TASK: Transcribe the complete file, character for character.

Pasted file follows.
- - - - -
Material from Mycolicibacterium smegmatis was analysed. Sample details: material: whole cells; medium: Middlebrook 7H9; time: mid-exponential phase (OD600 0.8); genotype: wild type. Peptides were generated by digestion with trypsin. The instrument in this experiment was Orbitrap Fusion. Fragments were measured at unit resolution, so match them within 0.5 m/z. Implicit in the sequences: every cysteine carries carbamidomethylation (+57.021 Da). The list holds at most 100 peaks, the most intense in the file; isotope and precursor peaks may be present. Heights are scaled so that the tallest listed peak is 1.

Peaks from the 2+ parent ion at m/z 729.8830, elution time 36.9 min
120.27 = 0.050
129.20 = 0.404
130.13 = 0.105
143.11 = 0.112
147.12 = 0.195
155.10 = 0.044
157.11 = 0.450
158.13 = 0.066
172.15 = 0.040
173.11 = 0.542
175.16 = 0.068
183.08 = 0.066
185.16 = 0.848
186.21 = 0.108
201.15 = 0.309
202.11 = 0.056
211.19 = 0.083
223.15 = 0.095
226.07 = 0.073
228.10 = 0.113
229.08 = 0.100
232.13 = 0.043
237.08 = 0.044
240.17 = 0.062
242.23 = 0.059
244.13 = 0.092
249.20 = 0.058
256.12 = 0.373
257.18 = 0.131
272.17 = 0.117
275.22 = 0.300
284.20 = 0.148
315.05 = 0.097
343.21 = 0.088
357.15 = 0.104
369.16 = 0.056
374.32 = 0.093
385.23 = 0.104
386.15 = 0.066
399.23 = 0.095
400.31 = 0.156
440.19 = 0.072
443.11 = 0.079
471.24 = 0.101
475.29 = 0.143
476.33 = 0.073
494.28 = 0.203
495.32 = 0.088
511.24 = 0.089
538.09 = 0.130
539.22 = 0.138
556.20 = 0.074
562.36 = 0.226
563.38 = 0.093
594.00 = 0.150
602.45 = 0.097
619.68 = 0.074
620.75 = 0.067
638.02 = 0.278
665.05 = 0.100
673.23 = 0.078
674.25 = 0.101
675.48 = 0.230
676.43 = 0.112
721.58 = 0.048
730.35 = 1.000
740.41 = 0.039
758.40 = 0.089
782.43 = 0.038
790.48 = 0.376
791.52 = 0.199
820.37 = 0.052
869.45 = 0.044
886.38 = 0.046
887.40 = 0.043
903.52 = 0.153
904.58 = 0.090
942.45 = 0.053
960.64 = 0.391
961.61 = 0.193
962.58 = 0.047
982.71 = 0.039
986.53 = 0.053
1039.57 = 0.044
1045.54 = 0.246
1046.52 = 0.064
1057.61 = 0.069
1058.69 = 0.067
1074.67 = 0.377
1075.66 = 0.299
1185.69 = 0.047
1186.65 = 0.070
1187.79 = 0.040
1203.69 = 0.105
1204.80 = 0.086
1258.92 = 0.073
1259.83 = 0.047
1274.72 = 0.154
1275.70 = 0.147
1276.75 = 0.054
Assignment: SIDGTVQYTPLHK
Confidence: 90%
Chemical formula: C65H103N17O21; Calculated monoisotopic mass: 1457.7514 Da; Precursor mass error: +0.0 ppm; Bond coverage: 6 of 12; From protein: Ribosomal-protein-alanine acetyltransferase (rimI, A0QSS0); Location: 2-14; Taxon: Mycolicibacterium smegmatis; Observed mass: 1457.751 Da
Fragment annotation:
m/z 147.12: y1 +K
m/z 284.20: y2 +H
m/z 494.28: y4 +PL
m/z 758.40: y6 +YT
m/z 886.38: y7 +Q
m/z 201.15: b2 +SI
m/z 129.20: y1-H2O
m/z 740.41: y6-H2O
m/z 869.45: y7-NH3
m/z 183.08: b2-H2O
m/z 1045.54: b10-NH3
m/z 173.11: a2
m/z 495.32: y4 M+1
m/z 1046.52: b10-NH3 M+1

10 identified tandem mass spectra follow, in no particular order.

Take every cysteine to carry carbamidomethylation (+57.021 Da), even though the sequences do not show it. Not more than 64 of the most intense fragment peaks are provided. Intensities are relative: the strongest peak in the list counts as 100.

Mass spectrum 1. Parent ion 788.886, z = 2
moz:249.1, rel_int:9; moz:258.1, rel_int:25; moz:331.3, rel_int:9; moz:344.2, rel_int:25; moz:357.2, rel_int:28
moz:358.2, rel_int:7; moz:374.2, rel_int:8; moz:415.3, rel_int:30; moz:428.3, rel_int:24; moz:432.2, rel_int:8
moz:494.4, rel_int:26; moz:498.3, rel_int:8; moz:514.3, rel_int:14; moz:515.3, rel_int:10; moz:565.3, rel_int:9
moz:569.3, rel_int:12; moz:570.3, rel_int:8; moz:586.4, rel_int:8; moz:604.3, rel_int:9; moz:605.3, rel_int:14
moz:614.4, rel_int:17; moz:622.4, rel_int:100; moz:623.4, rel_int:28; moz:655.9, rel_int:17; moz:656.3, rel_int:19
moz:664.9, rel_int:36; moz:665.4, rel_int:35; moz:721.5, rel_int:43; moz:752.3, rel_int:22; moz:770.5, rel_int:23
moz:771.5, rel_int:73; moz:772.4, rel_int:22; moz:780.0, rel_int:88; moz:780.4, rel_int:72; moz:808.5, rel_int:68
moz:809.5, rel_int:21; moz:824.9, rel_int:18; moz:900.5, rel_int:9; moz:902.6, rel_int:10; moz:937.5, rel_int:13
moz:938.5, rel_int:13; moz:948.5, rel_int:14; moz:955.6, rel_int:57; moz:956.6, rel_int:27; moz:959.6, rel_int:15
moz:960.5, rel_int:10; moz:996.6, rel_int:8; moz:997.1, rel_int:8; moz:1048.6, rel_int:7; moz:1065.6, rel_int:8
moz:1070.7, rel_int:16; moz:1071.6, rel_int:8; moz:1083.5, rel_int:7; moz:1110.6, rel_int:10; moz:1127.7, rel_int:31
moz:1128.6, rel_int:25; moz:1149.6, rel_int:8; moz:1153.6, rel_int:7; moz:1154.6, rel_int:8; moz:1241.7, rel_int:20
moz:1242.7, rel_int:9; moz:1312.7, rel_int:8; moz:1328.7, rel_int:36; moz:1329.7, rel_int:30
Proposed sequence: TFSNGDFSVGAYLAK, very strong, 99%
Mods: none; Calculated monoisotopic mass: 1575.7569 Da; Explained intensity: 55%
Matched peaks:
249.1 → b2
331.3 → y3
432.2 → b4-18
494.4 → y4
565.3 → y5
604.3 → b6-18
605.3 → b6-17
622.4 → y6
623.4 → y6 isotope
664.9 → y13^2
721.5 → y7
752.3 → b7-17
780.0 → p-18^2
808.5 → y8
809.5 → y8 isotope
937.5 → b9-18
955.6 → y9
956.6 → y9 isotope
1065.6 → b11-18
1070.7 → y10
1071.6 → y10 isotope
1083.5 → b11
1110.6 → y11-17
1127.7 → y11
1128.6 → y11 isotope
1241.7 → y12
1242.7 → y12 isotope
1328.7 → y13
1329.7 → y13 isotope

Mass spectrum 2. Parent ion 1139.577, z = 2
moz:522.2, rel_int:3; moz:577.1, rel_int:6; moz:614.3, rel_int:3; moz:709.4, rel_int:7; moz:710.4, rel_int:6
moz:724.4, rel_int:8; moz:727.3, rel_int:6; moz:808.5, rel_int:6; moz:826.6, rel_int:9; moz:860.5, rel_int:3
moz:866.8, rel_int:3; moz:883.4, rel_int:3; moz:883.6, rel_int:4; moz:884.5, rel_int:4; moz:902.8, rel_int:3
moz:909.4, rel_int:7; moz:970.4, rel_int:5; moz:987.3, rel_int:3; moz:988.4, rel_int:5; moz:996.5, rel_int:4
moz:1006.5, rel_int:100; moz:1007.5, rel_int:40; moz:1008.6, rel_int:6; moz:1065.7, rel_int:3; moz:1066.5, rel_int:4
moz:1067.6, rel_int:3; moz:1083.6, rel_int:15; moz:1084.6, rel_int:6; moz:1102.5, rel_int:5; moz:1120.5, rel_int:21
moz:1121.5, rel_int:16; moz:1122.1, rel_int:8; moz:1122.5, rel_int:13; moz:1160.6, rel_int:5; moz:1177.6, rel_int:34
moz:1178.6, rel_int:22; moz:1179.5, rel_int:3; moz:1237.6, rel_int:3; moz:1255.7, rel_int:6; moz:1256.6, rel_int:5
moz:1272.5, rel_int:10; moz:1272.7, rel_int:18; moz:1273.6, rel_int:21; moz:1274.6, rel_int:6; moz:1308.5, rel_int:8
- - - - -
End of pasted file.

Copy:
Material from Mycolicibacterium smegmatis was analysed. Sample details: material: whole cells; medium: Middlebrook 7H9; time: mid-exponential phase (OD600 0.8); genotype: wild type. Peptides were generated by digestion with trypsin. The instrument in this experiment was Orbitrap Fusion. Fragments were measured at unit resolution, so match them within 0.5 m/z. Implicit in the sequences: every cysteine carries carbamidomethylation (+57.021 Da). The list holds at most 100 peaks, the most intense in the file; isotope and precursor peaks may be present. Heights are scaled so that the tallest listed peak is 1.

Peaks from the 2+ parent ion at m/z 729.8830, elution time 36.9 min
120.27 = 0.050
129.20 = 0.404
130.13 = 0.105
143.11 = 0.112
147.12 = 0.195
155.10 = 0.044
157.11 = 0.450
158.13 = 0.066
172.15 = 0.040
173.11 = 0.542
175.16 = 0.068
183.08 = 0.066
185.16 = 0.848
186.21 = 0.108
201.15 = 0.309
202.11 = 0.056
211.19 = 0.083
223.15 = 0.095
226.07 = 0.073
228.10 = 0.113
229.08 = 0.100
232.13 = 0.043
237.08 = 0.044
240.17 = 0.062
242.23 = 0.059
244.13 = 0.092
249.20 = 0.058
256.12 = 0.373
257.18 = 0.131
272.17 = 0.117
275.22 = 0.300
284.20 = 0.148
315.05 = 0.097
343.21 = 0.088
357.15 = 0.104
369.16 = 0.056
374.32 = 0.093
385.23 = 0.104
386.15 = 0.066
399.23 = 0.095
400.31 = 0.156
440.19 = 0.072
443.11 = 0.079
471.24 = 0.101
475.29 = 0.143
476.33 = 0.073
494.28 = 0.203
495.32 = 0.088
511.24 = 0.089
538.09 = 0.130
539.22 = 0.138
556.20 = 0.074
562.36 = 0.226
563.38 = 0.093
594.00 = 0.150
602.45 = 0.097
619.68 = 0.074
620.75 = 0.067
638.02 = 0.278
665.05 = 0.100
673.23 = 0.078
674.25 = 0.101
675.48 = 0.230
676.43 = 0.112
721.58 = 0.048
730.35 = 1.000
740.41 = 0.039
758.40 = 0.089
782.43 = 0.038
790.48 = 0.376
791.52 = 0.199
820.37 = 0.052
869.45 = 0.044
886.38 = 0.046
887.40 = 0.043
903.52 = 0.153
904.58 = 0.090
942.45 = 0.053
960.64 = 0.391
961.61 = 0.193
962.58 = 0.047
982.71 = 0.039
986.53 = 0.053
1039.57 = 0.044
1045.54 = 0.246
1046.52 = 0.064
1057.61 = 0.069
1058.69 = 0.067
1074.67 = 0.377
1075.66 = 0.299
1185.69 = 0.047
1186.65 = 0.070
1187.79 = 0.040
1203.69 = 0.105
1204.80 = 0.086
1258.92 = 0.073
1259.83 = 0.047
1274.72 = 0.154
1275.70 = 0.147
1276.75 = 0.054
Assignment: SIDGTVQYTPLHK
Confidence: 90%
Chemical formula: C65H103N17O21; Calculated monoisotopic mass: 1457.7514 Da; Precursor mass error: +0.0 ppm; Bond coverage: 6 of 12; From protein: Ribosomal-protein-alanine acetyltransferase (rimI, A0QSS0); Location: 2-14; Taxon: Mycolicibacterium smegmatis; Observed mass: 1457.751 Da
Fragment annotation:
m/z 147.12: y1 +K
m/z 284.20: y2 +H
m/z 494.28: y4 +PL
m/z 758.40: y6 +YT
m/z 886.38: y7 +Q
m/z 201.15: b2 +SI
m/z 129.20: y1-H2O
m/z 740.41: y6-H2O
m/z 869.45: y7-NH3
m/z 183.08: b2-H2O
m/z 1045.54: b10-NH3
m/z 173.11: a2
m/z 495.32: y4 M+1
m/z 1046.52: b10-NH3 M+1

10 identified tandem mass spectra follow, in no particular order.

Take every cysteine to carry carbamidomethylation (+57.021 Da), even though the sequences do not show it. Not more than 64 of the most intense fragment peaks are provided. Intensities are relative: the strongest peak in the list counts as 100.

Mass spectrum 1. Parent ion 788.886, z = 2
moz:249.1, rel_int:9; moz:258.1, rel_int:25; moz:331.3, rel_int:9; moz:344.2, rel_int:25; moz:357.2, rel_int:28
moz:358.2, rel_int:7; moz:374.2, rel_int:8; moz:415.3, rel_int:30; moz:428.3, rel_int:24; moz:432.2, rel_int:8
moz:494.4, rel_int:26; moz:498.3, rel_int:8; moz:514.3, rel_int:14; moz:515.3, rel_int:10; moz:565.3, rel_int:9
moz:569.3, rel_int:12; moz:570.3, rel_int:8; moz:586.4, rel_int:8; moz:604.3, rel_int:9; moz:605.3, rel_int:14
moz:614.4, rel_int:17; moz:622.4, rel_int:100; moz:623.4, rel_int:28; moz:655.9, rel_int:17; moz:656.3, rel_int:19
moz:664.9, rel_int:36; moz:665.4, rel_int:35; moz:721.5, rel_int:43; moz:752.3, rel_int:22; moz:770.5, rel_int:23
moz:771.5, rel_int:73; moz:772.4, rel_int:22; moz:780.0, rel_int:88; moz:780.4, rel_int:72; moz:808.5, rel_int:68
moz:809.5, rel_int:21; moz:824.9, rel_int:18; moz:900.5, rel_int:9; moz:902.6, rel_int:10; moz:937.5, rel_int:13
moz:938.5, rel_int:13; moz:948.5, rel_int:14; moz:955.6, rel_int:57; moz:956.6, rel_int:27; moz:959.6, rel_int:15
moz:960.5, rel_int:10; moz:996.6, rel_int:8; moz:997.1, rel_int:8; moz:1048.6, rel_int:7; moz:1065.6, rel_int:8
moz:1070.7, rel_int:16; moz:1071.6, rel_int:8; moz:1083.5, rel_int:7; moz:1110.6, rel_int:10; moz:1127.7, rel_int:31
moz:1128.6, rel_int:25; moz:1149.6, rel_int:8; moz:1153.6, rel_int:7; moz:1154.6, rel_int:8; moz:1241.7, rel_int:20
moz:1242.7, rel_int:9; moz:1312.7, rel_int:8; moz:1328.7, rel_int:36; moz:1329.7, rel_int:30
Proposed sequence: TFSNGDFSVGAYLAK, very strong, 99%
Mods: none; Calculated monoisotopic mass: 1575.7569 Da; Explained intensity: 55%
Matched peaks:
249.1 → b2
331.3 → y3
432.2 → b4-18
494.4 → y4
565.3 → y5
604.3 → b6-18
605.3 → b6-17
622.4 → y6
623.4 → y6 isotope
664.9 → y13^2
721.5 → y7
752.3 → b7-17
780.0 → p-18^2
808.5 → y8
809.5 → y8 isotope
937.5 → b9-18
955.6 → y9
956.6 → y9 isotope
1065.6 → b11-18
1070.7 → y10
1071.6 → y10 isotope
1083.5 → b11
1110.6 → y11-17
1127.7 → y11
1128.6 → y11 isotope
1241.7 → y12
1242.7 → y12 isotope
1328.7 → y13
1329.7 → y13 isotope

Mass spectrum 2. Parent ion 1139.577, z = 2
moz:522.2, rel_int:3; moz:577.1, rel_int:6; moz:614.3, rel_int:3; moz:709.4, rel_int:7; moz:710.4, rel_int:6
moz:724.4, rel_int:8; moz:727.3, rel_int:6; moz:808.5, rel_int:6; moz:826.6, rel_int:9; moz:860.5, rel_int:3
moz:866.8, rel_int:3; moz:883.4, rel_int:3; moz:883.6, rel_int:4; moz:884.5, rel_int:4; moz:902.8, rel_int:3
moz:909.4, rel_int:7; moz:970.4, rel_int:5; moz:987.3, rel_int:3; moz:988.4, rel_int:5; moz:996.5, rel_int:4
moz:1006.5, rel_int:100; moz:1007.5, rel_int:40; moz:1008.6, rel_int:6; moz:1065.7, rel_int:3; moz:1066.5, rel_int:4
moz:1067.6, rel_int:3; moz:1083.6, rel_int:15; moz:1084.6, rel_int:6; moz:1102.5, rel_int:5; moz:1120.5, rel_int:21
moz:1121.5, rel_int:16; moz:1122.1, rel_int:8; moz:1122.5, rel_int:13; moz:1160.6, rel_int:5; moz:1177.6, rel_int:34
moz:1178.6, rel_int:22; moz:1179.5, rel_int:3; moz:1237.6, rel_int:3; moz:1255.7, rel_int:6; moz:1256.6, rel_int:5
moz:1272.5, rel_int:10; moz:1272.7, rel_int:18; moz:1273.6, rel_int:21; moz:1274.6, rel_int:6; moz:1308.5, rel_int:8